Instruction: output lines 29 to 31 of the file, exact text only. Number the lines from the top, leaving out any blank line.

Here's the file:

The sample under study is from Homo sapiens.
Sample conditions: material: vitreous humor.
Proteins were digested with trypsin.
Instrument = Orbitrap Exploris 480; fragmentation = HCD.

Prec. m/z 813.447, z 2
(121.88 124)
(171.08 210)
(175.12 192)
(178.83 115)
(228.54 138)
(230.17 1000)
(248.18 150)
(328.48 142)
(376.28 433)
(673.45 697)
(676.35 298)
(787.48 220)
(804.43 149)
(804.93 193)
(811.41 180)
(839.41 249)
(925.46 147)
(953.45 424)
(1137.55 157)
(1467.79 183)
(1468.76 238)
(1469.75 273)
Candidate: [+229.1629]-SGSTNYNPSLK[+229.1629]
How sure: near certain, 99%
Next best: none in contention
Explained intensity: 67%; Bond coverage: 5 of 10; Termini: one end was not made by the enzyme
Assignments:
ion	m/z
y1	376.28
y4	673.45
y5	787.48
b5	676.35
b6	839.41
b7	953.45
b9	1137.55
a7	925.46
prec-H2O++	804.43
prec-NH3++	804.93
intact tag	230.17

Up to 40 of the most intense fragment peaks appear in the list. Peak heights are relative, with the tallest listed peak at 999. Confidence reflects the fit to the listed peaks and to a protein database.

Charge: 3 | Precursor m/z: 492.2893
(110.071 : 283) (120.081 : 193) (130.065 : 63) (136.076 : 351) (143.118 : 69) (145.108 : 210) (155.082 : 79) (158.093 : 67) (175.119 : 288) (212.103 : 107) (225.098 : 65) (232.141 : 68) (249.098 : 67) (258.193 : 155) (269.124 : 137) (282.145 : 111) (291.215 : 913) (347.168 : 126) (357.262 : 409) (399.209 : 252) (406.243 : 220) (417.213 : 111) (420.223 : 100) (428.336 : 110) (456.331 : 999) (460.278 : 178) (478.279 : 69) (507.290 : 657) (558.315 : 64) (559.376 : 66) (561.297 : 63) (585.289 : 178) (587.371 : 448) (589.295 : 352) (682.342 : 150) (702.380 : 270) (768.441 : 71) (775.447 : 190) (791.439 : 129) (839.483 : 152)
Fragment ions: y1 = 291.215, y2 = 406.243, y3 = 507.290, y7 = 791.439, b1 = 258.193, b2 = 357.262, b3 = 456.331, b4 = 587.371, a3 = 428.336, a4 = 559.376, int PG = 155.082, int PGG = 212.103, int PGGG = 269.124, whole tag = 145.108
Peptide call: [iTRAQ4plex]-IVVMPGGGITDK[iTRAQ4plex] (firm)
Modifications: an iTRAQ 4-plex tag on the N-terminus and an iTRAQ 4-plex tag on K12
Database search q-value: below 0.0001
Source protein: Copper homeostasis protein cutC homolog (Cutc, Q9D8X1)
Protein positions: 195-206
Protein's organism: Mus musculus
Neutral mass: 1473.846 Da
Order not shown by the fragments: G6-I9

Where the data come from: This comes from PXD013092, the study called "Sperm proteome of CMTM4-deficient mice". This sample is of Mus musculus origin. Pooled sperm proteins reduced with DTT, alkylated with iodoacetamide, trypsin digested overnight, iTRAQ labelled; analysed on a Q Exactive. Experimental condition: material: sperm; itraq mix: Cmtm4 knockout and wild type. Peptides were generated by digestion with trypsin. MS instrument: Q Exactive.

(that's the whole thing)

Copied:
How sure: near certain, 99%
Next best: none in contention
Explained intensity: 67%; Bond coverage: 5 of 10; Termini: one end was not made by the enzyme